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I want to pass an instance of the parents class to the child's constructor and instead of assigning every single member of the parent with the child, I thought there might be an easier way to assign the parents member all at once. Here is my thought.

class Human {
    public $health = "200";
    public function __construct( $health ) {
        $this->health = $health;
    }
}

class Monster extends Human {
    public function __construct( \Human $human ) {
        parent::$this = $human;
    }
}

$unit = new \Monster( new \Human );

Is something similar or even is anything like this possible instead of this:

class Monster extends Human {
    public function __construct( \Human $human ) {
        $this->health = $human->health;
    }
}
  • hmm it looks a bit like you are trying "composition" instead of "inheritance". When you use composition, you'd pass in an instance of Human into your constructor of Monster, but in Monster it would have a private member variable that you assign to the Human passed in. In that way, Monster would not "extend" Human, but would contain within it a Human. – Chris Cousins Aug 26 '18 at 3:40
  • @ChrisCousins This is something i thought about as well, but the monster shall inherit the member of human. To access the member of human in monster i would need to "gather" through monster and then access humans members. Is that understandable? Monster is an extended version of human but has own member. – Blackxes Aug 26 '18 at 3:48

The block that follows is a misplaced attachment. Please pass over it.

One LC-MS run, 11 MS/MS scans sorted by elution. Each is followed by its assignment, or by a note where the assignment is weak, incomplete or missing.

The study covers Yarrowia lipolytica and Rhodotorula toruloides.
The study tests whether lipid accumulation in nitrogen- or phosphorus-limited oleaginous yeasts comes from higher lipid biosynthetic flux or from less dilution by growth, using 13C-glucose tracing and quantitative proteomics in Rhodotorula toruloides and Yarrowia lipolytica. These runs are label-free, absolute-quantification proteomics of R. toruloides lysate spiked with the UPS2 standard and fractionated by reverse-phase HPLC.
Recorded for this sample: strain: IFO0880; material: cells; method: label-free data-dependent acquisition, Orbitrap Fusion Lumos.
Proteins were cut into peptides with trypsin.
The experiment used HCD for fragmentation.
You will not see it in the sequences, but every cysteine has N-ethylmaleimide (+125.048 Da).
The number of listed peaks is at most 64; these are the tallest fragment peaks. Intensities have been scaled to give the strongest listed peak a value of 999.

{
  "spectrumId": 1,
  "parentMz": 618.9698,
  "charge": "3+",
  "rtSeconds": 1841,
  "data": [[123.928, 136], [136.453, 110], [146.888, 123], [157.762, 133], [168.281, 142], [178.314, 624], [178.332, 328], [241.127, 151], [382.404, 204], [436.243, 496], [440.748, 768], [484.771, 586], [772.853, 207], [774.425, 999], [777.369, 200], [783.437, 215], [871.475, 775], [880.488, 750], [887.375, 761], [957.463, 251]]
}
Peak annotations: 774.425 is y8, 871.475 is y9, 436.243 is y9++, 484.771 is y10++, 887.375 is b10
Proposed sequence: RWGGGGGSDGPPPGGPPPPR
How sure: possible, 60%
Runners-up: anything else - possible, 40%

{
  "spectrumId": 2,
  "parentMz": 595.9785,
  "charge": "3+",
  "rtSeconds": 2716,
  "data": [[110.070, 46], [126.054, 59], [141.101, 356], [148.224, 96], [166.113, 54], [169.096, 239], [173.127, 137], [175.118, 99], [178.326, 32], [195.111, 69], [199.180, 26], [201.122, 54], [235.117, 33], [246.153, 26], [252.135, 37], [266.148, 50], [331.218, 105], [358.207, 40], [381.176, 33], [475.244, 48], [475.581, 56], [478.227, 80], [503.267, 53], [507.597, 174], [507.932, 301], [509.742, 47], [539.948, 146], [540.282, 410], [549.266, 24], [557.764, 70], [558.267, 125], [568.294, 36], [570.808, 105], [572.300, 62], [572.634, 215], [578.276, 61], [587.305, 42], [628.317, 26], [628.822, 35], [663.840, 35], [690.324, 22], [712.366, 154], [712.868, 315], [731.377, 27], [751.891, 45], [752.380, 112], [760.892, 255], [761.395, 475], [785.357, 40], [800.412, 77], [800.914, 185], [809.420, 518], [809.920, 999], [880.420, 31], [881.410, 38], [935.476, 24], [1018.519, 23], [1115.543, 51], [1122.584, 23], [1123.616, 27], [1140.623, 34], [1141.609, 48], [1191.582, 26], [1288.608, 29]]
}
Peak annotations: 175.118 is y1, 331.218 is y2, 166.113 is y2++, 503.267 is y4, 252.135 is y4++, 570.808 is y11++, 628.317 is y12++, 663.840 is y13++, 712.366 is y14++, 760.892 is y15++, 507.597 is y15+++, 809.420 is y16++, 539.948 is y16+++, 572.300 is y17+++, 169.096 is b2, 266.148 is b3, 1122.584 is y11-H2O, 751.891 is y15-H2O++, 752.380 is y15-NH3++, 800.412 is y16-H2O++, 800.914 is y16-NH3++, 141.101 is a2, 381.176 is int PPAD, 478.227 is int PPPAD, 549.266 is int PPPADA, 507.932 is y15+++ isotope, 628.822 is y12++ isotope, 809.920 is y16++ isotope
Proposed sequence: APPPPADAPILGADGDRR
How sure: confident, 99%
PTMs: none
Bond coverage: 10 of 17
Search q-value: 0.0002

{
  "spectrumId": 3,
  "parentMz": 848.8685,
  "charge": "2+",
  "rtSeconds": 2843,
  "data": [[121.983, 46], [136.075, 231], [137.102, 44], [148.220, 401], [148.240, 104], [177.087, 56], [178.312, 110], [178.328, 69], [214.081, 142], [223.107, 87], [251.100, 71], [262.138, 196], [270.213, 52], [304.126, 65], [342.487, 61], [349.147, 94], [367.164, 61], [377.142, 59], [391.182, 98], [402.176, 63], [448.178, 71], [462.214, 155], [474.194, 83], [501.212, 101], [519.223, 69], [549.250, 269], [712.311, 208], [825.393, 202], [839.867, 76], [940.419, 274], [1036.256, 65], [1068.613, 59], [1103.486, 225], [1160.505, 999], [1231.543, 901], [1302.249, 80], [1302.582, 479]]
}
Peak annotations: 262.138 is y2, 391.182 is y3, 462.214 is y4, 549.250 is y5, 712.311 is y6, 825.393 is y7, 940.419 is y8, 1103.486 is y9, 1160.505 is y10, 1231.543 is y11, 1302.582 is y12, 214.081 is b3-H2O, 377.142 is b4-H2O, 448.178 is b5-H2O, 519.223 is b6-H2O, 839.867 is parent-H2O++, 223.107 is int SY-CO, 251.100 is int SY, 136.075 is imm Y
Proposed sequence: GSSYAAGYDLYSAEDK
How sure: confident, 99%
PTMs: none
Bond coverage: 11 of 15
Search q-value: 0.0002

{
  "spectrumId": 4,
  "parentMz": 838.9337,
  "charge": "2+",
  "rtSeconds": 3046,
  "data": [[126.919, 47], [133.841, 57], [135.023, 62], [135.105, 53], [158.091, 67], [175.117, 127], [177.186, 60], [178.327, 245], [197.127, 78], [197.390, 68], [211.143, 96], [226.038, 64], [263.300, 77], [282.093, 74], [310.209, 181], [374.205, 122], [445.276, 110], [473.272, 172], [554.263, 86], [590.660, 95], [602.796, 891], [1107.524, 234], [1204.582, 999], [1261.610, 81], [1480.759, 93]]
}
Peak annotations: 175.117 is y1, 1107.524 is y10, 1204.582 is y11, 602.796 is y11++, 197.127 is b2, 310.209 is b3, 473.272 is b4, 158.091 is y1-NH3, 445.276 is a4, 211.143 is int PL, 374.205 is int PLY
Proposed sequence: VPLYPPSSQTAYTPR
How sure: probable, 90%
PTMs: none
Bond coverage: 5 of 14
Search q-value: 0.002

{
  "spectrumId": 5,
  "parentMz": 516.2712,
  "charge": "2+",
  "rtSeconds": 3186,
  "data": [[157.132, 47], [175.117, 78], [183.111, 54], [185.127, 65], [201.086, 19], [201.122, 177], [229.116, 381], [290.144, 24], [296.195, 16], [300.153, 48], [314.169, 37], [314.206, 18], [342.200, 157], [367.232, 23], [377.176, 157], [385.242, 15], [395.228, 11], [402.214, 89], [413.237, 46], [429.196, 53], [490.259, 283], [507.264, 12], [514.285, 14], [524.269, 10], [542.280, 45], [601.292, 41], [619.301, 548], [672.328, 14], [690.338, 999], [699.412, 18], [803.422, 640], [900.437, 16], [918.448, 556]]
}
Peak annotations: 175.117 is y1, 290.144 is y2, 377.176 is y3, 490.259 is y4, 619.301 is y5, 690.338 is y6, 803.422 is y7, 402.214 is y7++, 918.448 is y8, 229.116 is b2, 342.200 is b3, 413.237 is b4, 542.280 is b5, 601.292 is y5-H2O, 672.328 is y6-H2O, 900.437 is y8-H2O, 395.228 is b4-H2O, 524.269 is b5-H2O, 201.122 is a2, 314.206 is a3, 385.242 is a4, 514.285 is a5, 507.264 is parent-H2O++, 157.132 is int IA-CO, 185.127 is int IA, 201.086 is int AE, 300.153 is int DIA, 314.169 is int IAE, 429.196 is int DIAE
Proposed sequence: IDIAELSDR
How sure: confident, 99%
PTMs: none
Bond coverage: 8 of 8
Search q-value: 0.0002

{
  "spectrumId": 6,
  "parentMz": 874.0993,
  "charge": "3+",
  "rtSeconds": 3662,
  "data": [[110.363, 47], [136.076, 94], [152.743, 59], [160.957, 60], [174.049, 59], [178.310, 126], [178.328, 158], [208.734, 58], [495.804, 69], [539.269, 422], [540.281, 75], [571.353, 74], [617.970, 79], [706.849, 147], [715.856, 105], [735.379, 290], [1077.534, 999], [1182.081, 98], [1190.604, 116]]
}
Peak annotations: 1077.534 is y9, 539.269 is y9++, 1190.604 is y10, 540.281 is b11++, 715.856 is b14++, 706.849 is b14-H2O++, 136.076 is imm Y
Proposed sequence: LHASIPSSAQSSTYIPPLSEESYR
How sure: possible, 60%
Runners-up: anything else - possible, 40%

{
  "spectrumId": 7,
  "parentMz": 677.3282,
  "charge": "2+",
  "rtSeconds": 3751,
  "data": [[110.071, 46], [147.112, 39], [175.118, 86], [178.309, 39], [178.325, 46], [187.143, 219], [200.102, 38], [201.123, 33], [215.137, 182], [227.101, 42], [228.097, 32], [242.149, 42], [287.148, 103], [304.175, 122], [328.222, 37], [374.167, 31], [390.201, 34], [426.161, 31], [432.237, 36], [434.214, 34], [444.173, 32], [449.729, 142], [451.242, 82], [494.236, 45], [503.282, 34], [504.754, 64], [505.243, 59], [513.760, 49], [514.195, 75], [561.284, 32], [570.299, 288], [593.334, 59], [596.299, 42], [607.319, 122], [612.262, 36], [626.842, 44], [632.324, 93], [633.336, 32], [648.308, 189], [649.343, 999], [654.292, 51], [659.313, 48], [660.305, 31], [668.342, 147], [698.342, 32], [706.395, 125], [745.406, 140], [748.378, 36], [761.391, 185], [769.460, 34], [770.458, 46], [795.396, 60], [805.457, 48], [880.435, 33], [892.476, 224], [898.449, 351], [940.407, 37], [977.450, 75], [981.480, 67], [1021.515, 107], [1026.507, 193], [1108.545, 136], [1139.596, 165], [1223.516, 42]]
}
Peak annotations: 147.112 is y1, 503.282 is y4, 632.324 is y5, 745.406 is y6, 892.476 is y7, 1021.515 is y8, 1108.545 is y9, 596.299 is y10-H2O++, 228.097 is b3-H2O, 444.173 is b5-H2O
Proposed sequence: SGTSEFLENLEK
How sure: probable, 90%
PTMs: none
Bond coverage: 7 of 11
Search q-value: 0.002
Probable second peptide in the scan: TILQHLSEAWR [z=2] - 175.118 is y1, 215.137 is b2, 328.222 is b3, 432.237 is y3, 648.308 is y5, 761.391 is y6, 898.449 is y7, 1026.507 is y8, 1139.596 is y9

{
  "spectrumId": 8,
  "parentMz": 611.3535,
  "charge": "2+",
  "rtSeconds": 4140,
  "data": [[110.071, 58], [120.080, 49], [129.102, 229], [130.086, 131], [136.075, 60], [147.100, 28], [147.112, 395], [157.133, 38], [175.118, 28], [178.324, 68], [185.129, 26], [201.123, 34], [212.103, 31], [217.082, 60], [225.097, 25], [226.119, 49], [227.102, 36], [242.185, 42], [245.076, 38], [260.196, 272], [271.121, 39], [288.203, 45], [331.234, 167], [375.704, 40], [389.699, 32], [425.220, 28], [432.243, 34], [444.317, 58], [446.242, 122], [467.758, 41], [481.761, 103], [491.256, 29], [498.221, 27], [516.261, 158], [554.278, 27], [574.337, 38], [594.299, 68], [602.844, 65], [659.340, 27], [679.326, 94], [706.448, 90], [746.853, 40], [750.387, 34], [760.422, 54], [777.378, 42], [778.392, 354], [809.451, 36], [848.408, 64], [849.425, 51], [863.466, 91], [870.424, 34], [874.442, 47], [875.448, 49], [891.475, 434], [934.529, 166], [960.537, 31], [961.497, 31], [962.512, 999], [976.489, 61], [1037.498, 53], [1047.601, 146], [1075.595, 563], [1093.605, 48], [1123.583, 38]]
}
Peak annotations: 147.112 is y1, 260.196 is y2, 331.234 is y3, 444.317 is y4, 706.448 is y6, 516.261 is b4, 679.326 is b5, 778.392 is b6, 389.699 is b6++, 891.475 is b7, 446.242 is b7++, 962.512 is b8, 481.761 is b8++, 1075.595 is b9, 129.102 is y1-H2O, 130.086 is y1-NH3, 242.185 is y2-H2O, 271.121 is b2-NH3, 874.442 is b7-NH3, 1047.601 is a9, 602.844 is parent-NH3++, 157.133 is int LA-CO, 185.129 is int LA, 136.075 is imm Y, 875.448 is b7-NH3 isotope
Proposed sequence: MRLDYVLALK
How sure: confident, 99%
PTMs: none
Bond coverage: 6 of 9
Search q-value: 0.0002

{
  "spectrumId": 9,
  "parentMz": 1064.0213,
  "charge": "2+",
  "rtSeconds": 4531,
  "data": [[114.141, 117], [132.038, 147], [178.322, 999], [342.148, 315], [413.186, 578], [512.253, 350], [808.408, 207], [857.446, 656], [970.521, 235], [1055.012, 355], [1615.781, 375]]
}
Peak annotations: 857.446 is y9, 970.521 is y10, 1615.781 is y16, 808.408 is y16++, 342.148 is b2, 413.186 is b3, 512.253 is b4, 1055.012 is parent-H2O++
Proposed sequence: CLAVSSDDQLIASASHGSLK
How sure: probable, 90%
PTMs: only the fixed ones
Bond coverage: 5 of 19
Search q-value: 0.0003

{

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One way to accomplish this (doesn't use inheritance though) is to look at making a "humanize" function that adds the data/function(s) to your class as follows:

const humanize = (WrappedComponent, health) => {
  let w = new WrappedComponent();
  w.health = health;
  w.getHealth = function() {
    return this.health;
  }
  return w;
}

class Monster {
}

const monster = humanize(Monster, 200);
console.log(monster.getHealth());

What this does is allows you to "humanize" any class/object you like; when you do so, it adds health member and a getHealth function.

| improve this answer | |
  • Hm.. this is something i would never do in oop php programming to be honest. This might be good solution for javascript (because it is in js) but in php it looks really bad. I really want to avoid global variables such a function would consider being global. Even within a namespace. – Blackxes Aug 26 '18 at 4:21
  • Inheritance is only useful if your class with always inherit from the parent and will only inherit from the parent. With wrapped components you can do: humanize(shielded(magical(new Monser()))) and then it can get all of those traits. Be wary of staying with "OOP" as it almost always fails you because the hierarchy you build is brittle. Also, inheritance (rather than dependency injection) is must harder to test in the long run. My two cents. – Chris Cousins Aug 26 '18 at 4:23
  • Yeah, its correct that the child will always inherit the values. And more values are not needed. Those classes were just placeholder. The real ones are called "Response" for Human, the base and "ErrorResponse" for Monster, the child. The system i build is based on oop. And trying to switch paradigma to something else would lead to confused user. – Blackxes Aug 26 '18 at 4:27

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